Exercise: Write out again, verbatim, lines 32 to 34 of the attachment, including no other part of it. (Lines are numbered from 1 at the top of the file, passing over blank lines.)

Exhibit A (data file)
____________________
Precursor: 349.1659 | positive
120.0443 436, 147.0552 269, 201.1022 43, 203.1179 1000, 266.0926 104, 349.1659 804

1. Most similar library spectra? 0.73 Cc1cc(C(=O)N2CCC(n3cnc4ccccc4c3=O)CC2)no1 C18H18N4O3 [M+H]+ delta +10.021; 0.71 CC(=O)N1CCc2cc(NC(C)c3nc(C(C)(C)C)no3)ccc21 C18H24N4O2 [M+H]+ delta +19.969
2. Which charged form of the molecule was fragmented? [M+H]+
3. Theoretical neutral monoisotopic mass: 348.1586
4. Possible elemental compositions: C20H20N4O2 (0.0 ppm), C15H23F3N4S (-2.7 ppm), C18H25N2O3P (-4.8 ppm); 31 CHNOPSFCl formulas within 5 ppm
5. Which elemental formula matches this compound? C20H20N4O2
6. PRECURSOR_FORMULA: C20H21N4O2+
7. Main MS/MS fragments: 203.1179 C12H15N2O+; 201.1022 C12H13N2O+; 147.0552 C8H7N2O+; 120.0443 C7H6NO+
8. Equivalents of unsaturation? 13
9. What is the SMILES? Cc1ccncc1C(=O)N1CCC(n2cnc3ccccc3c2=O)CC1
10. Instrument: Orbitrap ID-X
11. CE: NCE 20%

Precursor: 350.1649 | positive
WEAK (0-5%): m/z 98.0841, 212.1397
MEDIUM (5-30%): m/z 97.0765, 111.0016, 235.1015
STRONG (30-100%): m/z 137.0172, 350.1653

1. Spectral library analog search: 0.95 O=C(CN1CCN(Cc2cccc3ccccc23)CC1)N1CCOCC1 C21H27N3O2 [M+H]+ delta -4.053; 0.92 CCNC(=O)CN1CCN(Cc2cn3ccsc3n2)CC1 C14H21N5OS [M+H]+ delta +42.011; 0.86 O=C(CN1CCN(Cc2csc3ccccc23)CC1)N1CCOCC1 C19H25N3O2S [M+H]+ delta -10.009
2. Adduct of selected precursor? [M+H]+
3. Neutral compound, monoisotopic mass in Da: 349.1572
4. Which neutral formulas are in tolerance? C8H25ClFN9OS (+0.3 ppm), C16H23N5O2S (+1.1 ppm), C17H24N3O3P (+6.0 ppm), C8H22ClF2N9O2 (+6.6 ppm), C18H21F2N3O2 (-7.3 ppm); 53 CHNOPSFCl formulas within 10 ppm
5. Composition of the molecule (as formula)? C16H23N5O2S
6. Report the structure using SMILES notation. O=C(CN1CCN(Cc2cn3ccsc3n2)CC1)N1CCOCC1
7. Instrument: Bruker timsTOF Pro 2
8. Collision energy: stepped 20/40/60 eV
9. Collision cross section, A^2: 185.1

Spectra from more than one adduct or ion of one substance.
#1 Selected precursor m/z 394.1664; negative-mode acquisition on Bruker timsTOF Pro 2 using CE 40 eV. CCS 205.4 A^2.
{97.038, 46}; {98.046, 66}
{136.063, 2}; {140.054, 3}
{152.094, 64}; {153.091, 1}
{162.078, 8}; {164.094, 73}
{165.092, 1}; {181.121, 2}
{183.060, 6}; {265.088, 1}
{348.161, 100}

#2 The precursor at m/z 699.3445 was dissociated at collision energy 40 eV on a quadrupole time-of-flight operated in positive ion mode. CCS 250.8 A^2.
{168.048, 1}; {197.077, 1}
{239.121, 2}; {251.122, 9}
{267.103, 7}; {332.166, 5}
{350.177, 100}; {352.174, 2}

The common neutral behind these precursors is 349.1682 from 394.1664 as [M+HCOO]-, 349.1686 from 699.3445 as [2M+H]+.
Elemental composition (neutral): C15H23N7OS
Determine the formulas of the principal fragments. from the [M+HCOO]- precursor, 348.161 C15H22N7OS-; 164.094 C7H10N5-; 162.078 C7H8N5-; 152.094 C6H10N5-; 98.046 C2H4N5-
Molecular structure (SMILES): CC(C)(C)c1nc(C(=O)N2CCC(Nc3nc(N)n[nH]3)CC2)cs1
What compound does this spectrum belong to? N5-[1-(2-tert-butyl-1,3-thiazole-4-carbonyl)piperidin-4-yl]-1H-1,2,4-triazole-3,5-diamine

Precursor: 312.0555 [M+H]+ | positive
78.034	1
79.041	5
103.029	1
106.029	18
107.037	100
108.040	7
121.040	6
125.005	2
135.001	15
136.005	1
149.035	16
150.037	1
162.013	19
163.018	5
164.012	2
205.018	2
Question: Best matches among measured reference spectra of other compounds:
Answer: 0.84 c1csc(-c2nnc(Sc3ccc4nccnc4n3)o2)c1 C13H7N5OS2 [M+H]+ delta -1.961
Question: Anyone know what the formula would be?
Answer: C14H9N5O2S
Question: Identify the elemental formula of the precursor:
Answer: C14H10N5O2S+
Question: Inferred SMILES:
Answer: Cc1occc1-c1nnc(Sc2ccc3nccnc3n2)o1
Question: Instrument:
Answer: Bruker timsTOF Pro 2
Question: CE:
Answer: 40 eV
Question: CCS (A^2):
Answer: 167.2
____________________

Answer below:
{162.078, 8}; {164.094, 73}
{165.092, 1}; {181.121, 2}
{183.060, 6}; {265.088, 1}